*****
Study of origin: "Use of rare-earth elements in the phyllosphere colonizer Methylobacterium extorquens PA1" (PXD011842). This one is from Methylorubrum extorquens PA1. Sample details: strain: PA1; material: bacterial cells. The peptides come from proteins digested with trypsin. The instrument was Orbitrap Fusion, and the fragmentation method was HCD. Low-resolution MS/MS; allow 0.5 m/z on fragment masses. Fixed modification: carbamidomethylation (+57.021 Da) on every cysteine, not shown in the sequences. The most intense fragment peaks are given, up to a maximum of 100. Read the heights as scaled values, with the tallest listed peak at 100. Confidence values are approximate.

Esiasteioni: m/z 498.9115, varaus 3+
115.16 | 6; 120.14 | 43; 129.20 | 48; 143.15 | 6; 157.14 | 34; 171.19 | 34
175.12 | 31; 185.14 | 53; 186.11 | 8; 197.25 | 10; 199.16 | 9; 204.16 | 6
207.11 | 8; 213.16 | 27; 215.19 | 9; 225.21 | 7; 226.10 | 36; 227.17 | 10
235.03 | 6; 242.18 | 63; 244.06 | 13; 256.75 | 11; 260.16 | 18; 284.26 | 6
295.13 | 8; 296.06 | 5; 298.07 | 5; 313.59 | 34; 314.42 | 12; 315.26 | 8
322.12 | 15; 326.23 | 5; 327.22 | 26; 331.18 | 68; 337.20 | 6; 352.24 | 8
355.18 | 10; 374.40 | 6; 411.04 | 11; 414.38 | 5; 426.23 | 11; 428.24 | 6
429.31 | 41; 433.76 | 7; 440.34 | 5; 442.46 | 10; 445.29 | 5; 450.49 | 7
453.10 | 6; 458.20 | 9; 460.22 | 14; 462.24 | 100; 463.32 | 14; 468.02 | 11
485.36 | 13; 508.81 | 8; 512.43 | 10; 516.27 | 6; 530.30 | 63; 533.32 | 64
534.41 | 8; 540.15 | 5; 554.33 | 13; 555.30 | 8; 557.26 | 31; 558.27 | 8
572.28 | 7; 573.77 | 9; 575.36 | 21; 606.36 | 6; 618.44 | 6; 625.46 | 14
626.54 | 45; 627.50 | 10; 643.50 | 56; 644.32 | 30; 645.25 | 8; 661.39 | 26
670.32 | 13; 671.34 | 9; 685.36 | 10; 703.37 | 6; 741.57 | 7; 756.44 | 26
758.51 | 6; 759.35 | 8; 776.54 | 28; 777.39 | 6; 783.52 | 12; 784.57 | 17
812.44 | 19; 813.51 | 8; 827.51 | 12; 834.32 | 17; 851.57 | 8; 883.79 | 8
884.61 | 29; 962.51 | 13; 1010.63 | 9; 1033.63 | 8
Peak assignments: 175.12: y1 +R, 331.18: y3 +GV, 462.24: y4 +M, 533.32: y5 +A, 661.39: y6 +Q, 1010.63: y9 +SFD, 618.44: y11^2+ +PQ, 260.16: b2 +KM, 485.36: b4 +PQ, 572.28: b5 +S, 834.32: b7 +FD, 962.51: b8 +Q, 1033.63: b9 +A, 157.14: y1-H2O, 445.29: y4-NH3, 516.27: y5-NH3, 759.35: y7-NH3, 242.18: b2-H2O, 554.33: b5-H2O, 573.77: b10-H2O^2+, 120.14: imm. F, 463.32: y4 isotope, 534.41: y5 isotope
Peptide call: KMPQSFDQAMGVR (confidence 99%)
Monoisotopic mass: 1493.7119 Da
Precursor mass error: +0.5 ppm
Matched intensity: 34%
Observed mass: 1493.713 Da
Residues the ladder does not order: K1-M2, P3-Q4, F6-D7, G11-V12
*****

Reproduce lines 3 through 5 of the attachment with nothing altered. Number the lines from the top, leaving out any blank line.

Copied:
115.16 | 6; 120.14 | 43; 129.20 | 48; 143.15 | 6; 157.14 | 34; 171.19 | 34
175.12 | 31; 185.14 | 53; 186.11 | 8; 197.25 | 10; 199.16 | 9; 204.16 | 6
207.11 | 8; 213.16 | 27; 215.19 | 9; 225.21 | 7; 226.10 | 36; 227.17 | 10